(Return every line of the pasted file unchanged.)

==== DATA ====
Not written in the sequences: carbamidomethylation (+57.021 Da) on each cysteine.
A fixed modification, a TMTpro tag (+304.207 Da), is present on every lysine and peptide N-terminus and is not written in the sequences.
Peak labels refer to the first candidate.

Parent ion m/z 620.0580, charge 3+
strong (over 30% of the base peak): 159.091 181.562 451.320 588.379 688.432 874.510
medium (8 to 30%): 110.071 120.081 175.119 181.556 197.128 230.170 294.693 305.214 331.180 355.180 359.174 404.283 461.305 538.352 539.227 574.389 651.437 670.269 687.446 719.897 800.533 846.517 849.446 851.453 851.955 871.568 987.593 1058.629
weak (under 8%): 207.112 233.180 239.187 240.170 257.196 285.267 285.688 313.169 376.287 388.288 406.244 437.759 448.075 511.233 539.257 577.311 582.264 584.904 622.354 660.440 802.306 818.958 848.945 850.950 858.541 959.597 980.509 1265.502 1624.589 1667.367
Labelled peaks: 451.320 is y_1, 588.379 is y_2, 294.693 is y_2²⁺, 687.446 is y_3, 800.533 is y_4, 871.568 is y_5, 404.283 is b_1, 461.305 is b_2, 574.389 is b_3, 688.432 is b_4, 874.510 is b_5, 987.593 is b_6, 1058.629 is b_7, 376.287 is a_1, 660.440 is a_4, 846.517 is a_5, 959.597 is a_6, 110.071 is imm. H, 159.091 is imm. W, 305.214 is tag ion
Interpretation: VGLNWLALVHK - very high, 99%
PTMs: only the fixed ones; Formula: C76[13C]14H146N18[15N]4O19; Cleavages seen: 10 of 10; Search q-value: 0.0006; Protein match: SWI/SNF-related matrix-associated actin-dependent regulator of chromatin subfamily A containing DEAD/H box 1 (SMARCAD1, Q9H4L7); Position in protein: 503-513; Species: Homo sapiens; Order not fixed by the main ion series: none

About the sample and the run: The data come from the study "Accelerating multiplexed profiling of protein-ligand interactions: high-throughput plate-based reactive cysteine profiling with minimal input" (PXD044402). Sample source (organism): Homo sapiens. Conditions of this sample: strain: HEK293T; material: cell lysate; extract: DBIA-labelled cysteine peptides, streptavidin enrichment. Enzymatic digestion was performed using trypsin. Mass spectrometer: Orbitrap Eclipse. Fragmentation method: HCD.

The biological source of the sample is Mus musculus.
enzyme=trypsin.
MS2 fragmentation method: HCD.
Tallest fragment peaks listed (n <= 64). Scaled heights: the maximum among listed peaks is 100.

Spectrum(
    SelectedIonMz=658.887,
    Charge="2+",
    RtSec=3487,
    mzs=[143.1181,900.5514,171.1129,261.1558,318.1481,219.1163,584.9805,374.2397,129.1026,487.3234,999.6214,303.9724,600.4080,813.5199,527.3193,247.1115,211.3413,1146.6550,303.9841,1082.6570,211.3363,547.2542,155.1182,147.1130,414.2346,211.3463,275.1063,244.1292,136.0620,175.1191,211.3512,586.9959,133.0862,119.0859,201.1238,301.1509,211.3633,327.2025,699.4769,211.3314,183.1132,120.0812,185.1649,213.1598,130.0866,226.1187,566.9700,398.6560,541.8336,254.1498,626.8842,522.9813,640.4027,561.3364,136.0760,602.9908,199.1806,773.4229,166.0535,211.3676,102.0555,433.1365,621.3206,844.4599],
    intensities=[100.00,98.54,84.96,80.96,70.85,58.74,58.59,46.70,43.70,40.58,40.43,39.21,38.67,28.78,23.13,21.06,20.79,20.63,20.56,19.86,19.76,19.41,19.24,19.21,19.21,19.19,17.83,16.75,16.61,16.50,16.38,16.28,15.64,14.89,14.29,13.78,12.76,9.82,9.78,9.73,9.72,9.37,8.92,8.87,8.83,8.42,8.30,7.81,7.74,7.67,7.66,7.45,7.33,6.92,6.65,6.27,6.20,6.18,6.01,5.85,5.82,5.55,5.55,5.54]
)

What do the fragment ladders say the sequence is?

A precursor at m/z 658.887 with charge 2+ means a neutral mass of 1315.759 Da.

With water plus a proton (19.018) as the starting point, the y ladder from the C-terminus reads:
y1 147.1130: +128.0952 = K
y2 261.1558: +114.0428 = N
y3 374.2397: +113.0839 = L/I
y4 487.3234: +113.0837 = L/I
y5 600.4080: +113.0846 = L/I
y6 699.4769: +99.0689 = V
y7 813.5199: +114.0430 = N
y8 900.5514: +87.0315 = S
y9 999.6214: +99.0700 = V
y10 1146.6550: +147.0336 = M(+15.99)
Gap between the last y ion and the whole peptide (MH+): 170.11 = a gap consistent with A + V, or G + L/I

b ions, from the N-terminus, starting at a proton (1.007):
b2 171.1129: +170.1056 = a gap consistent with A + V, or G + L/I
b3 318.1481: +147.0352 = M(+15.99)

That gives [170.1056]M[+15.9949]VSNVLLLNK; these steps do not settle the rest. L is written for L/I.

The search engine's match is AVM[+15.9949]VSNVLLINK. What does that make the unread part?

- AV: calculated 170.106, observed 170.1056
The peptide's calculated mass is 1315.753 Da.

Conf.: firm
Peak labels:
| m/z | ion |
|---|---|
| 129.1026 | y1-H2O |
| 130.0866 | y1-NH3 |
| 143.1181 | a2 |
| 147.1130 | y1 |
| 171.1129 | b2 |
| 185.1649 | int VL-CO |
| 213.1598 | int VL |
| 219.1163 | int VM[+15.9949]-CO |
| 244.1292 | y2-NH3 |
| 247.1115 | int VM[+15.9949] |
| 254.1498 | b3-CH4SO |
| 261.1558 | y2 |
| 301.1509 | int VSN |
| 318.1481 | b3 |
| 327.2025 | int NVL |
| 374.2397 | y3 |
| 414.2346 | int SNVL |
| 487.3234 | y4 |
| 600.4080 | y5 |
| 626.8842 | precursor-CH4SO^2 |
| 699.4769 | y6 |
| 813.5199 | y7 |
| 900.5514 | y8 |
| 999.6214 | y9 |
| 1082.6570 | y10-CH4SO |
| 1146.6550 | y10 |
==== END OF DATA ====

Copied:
Not written in the sequences: carbamidomethylation (+57.021 Da) on each cysteine.
A fixed modification, a TMTpro tag (+304.207 Da), is present on every lysine and peptide N-terminus and is not written in the sequences.
Peak labels refer to the first candidate.

Parent ion m/z 620.0580, charge 3+
strong (over 30% of the base peak): 159.091 181.562 451.320 588.379 688.432 874.510
medium (8 to 30%): 110.071 120.081 175.119 181.556 197.128 230.170 294.693 305.214 331.180 355.180 359.174 404.283 461.305 538.352 539.227 574.389 651.437 670.269 687.446 719.897 800.533 846.517 849.446 851.453 851.955 871.568 987.593 1058.629
weak (under 8%): 207.112 233.180 239.187 240.170 257.196 285.267 285.688 313.169 376.287 388.288 406.244 437.759 448.075 511.233 539.257 577.311 582.264 584.904 622.354 660.440 802.306 818.958 848.945 850.950 858.541 959.597 980.509 1265.502 1624.589 1667.367
Labelled peaks: 451.320 is y_1, 588.379 is y_2, 294.693 is y_2²⁺, 687.446 is y_3, 800.533 is y_4, 871.568 is y_5, 404.283 is b_1, 461.305 is b_2, 574.389 is b_3, 688.432 is b_4, 874.510 is b_5, 987.593 is b_6, 1058.629 is b_7, 376.287 is a_1, 660.440 is a_4, 846.517 is a_5, 959.597 is a_6, 110.071 is imm. H, 159.091 is imm. W, 305.214 is tag ion
Interpretation: VGLNWLALVHK - very high, 99%
PTMs: only the fixed ones; Formula: C76[13C]14H146N18[15N]4O19; Cleavages seen: 10 of 10; Search q-value: 0.0006; Protein match: SWI/SNF-related matrix-associated actin-dependent regulator of chromatin subfamily A containing DEAD/H box 1 (SMARCAD1, Q9H4L7); Position in protein: 503-513; Species: Homo sapiens; Order not fixed by the main ion series: none

About the sample and the run: The data come from the study "Accelerating multiplexed profiling of protein-ligand interactions: high-throughput plate-based reactive cysteine profiling with minimal input" (PXD044402). Sample source (organism): Homo sapiens. Conditions of this sample: strain: HEK293T; material: cell lysate; extract: DBIA-labelled cysteine peptides, streptavidin enrichment. Enzymatic digestion was performed using trypsin. Mass spectrometer: Orbitrap Eclipse. Fragmentation method: HCD.

The biological source of the sample is Mus musculus.
enzyme=trypsin.
MS2 fragmentation method: HCD.
Tallest fragment peaks listed (n <= 64). Scaled heights: the maximum among listed peaks is 100.

Spectrum(
    SelectedIonMz=658.887,
    Charge="2+",
    RtSec=3487,
    mzs=[143.1181,900.5514,171.1129,261.1558,318.1481,219.1163,584.9805,374.2397,129.1026,487.3234,999.6214,303.9724,600.4080,813.5199,527.3193,247.1115,211.3413,1146.6550,303.9841,1082.6570,211.3363,547.2542,155.1182,147.1130,414.2346,211.3463,275.1063,244.1292,136.0620,175.1191,211.3512,586.9959,133.0862,119.0859,201.1238,301.1509,211.3633,327.2025,699.4769,211.3314,183.1132,120.0812,185.1649,213.1598,130.0866,226.1187,566.9700,398.6560,541.8336,254.1498,626.8842,522.9813,640.4027,561.3364,136.0760,602.9908,199.1806,773.4229,166.0535,211.3676,102.0555,433.1365,621.3206,844.4599],
    intensities=[100.00,98.54,84.96,80.96,70.85,58.74,58.59,46.70,43.70,40.58,40.43,39.21,38.67,28.78,23.13,21.06,20.79,20.63,20.56,19.86,19.76,19.41,19.24,19.21,19.21,19.19,17.83,16.75,16.61,16.50,16.38,16.28,15.64,14.89,14.29,13.78,12.76,9.82,9.78,9.73,9.72,9.37,8.92,8.87,8.83,8.42,8.30,7.81,7.74,7.67,7.66,7.45,7.33,6.92,6.65,6.27,6.20,6.18,6.01,5.85,5.82,5.55,5.55,5.54]
)

What do the fragment ladders say the sequence is?

A precursor at m/z 658.887 with charge 2+ means a neutral mass of 1315.759 Da.

With water plus a proton (19.018) as the starting point, the y ladder from the C-terminus reads:
y1 147.1130: +128.0952 = K
y2 261.1558: +114.0428 = N
y3 374.2397: +113.0839 = L/I
y4 487.3234: +113.0837 = L/I
y5 600.4080: +113.0846 = L/I
y6 699.4769: +99.0689 = V
y7 813.5199: +114.0430 = N
y8 900.5514: +87.0315 = S
y9 999.6214: +99.0700 = V
y10 1146.6550: +147.0336 = M(+15.99)
Gap between the last y ion and the whole peptide (MH+): 170.11 = a gap consistent with A + V, or G + L/I

b ions, from the N-terminus, starting at a proton (1.007):
b2 171.1129: +170.1056 = a gap consistent with A + V, or G + L/I
b3 318.1481: +147.0352 = M(+15.99)

That gives [170.1056]M[+15.9949]VSNVLLLNK; these steps do not settle the rest. L is written for L/I.

The search engine's match is AVM[+15.9949]VSNVLLINK. What does that make the unread part?

- AV: calculated 170.106, observed 170.1056
The peptide's calculated mass is 1315.753 Da.

Conf.: firm
Peak labels:
| m/z | ion |
|---|---|
| 129.1026 | y1-H2O |
| 130.0866 | y1-NH3 |
| 143.1181 | a2 |
| 147.1130 | y1 |
| 171.1129 | b2 |
| 185.1649 | int VL-CO |
| 213.1598 | int VL |
| 219.1163 | int VM[+15.9949]-CO |
| 244.1292 | y2-NH3 |
| 247.1115 | int VM[+15.9949] |
| 254.1498 | b3-CH4SO |
| 261.1558 | y2 |
| 301.1509 | int VSN |
| 318.1481 | b3 |
| 327.2025 | int NVL |
| 374.2397 | y3 |
| 414.2346 | int SNVL |
| 487.3234 | y4 |
| 600.4080 | y5 |
| 626.8842 | precursor-CH4SO^2 |
| 699.4769 | y6 |
| 813.5199 | y7 |
| 900.5514 | y8 |
| 999.6214 | y9 |
| 1082.6570 | y10-CH4SO |
| 1146.6550 | y10 |